With this being said, it’s imperative to consider how much pick and roll experience he gained during his year at Arizona. Per David Nash’s “Deandre Ayton: The No. 1 Pick & His Role,” Ayton finished only 88 possessions out of the pick and roll in 1,772 minutes in college (meaning one offensive P&R finish about every 20 minutes). It’s also critical to note that he played primarily the four instead of the 5, and is now in a system that relies on him being the main man down low.

As he progresses in his rookie season, setting solid screens will not only benefit his teammates but himself as well. Ideally, these plays will force defenses to switch and provide Ayton with offensive mismatch opportunities in the post. Last season, Phoenix ranked 14th in PPP and 27th in frequency among teams in pick & roll possessions finished by the roll man. As Ayton continues to develop under Kokoskov and his staff, it is likely both of these numbers will improve.


Ayton averaged 10.5 rebounds per game, ranking 5th among all Summer League players (min. 4 games played). Standing at 7-1 with a 7-6 wingspan in a 250lb body, Ayton is the ideal rebounding specimen from a physical standpoint. His size, length, and athleticism are all very applicable tools that can help him dominate in this area throughout his career. During Summer League, even when he had outside positioning on a box-out for a rebound, Ayton showed he can still jump over defenders and tip the ball to himself.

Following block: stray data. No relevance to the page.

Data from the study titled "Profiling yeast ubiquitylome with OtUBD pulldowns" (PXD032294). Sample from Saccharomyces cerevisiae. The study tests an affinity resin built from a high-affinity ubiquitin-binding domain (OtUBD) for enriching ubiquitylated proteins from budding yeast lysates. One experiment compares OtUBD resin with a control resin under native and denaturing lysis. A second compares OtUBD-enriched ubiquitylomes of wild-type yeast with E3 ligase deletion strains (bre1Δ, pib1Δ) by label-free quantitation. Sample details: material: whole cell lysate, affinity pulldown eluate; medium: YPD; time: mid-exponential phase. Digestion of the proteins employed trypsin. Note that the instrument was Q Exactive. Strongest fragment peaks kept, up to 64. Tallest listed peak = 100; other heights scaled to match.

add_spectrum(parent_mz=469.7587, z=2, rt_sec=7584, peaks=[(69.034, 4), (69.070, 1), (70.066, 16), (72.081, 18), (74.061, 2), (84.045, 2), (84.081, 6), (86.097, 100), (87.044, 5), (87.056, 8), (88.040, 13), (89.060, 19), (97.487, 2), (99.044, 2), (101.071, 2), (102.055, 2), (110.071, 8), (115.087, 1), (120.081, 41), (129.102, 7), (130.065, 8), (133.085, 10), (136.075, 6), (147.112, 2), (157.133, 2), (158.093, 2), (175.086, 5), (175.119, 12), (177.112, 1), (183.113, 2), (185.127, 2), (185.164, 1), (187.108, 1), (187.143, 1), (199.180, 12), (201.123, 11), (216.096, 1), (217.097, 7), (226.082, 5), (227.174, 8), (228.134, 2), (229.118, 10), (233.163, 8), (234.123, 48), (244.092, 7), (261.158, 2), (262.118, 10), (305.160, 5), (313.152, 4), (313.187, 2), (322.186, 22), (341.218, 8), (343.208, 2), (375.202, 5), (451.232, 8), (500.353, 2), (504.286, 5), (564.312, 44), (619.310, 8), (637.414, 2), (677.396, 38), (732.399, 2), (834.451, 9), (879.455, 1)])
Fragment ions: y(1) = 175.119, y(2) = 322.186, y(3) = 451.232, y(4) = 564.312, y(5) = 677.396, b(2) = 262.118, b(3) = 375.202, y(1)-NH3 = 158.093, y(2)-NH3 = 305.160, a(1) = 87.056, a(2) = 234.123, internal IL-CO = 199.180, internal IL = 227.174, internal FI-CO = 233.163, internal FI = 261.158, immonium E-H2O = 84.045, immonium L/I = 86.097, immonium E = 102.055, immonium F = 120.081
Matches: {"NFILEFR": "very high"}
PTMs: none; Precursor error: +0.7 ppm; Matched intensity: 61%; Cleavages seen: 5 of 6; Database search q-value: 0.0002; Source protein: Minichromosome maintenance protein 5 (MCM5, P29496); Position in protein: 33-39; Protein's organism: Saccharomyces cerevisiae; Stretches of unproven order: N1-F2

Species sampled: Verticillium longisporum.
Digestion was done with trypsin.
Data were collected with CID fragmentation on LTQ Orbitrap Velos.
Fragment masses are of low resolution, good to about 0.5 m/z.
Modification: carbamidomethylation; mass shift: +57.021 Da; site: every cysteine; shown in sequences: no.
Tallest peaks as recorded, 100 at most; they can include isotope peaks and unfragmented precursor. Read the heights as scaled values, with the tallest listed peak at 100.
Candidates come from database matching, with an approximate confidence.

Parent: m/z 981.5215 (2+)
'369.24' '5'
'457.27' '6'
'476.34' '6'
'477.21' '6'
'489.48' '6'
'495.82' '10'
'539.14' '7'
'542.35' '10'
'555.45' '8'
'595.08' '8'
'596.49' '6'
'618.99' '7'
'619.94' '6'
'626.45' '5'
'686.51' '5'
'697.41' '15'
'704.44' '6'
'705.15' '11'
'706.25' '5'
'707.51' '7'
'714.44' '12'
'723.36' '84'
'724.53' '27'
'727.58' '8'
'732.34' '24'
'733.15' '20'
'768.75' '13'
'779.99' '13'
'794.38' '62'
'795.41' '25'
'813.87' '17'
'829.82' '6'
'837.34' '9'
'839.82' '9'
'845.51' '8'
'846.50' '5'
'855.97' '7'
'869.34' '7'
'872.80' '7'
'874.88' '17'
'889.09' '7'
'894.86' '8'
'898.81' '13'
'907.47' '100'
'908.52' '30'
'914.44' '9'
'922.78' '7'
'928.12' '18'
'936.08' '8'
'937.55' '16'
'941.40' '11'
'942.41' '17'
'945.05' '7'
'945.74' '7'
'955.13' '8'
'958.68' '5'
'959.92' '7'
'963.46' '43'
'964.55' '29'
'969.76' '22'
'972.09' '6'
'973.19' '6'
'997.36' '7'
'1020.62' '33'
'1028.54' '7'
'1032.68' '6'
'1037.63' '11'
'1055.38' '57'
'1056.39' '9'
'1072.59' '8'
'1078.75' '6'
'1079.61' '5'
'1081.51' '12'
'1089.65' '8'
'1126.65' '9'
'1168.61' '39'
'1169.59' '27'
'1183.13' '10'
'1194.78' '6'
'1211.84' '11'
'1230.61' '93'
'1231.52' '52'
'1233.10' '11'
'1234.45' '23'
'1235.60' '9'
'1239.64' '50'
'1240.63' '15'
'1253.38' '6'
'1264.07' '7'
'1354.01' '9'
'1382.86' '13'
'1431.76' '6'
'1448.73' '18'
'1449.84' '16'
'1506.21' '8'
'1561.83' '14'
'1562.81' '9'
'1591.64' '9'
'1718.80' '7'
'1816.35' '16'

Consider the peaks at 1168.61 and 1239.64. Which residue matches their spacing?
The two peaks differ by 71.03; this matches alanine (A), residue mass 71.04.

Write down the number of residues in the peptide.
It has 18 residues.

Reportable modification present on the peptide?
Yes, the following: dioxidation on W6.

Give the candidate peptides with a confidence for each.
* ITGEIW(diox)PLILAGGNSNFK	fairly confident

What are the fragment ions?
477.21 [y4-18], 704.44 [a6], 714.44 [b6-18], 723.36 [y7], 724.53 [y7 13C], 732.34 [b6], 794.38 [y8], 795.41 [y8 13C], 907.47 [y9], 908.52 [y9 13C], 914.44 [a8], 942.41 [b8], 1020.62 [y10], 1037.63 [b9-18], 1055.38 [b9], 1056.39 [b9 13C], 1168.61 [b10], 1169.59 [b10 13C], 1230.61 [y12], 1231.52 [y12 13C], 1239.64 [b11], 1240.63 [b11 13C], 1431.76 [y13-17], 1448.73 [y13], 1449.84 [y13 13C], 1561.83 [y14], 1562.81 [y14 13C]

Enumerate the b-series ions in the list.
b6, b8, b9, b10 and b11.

Speaking of tipping, there were noticeable instances where Ayton tried tipping the ball either to himself or back into the basket when he should have simply grabbed the ball with both hands and put it back up forcefully. This is something that will improve over time as his experience and decision-making ability grow.

Ayton will also need to improve in his defensive awareness when rebounding. Despite him possessing great physical assets, there were times when he did not utilize them, and offensive boards and points were given up as a result.

The Ayton Gravity Effect

Ayton’s size, length, and soft touch around the rim all make him a deadly force on the inside. Some teams went to great lengths to account for this, even double-teaming him at times. Ayton commanded attention down low and, at times, was able to draw defenders towards him, especially when rolling towards the hoop. When he was in the post, defenses had a choice of helping on him or staying home on the perimeter. Helping on him created space and allowed for better three-point looks.

Last year, Troy Daniels (40%), Devin Booker (38%), Trevor Ariza (37%), and Dragan Bender (37%) all shot above average from long-range. Surrounding Ayton with three-point shooters such as these will help space the floor even more and put higher pressure on defenses.

Running the Floor

Ayton’s agility and ability to get up and down the court is valuable. When he wants to, he can cover a significant amount of space in little time compared to other bigs, and his scoring ability around the rim should make him the primary finisher on a lot of fast break possessions in Phoenix this upcoming season.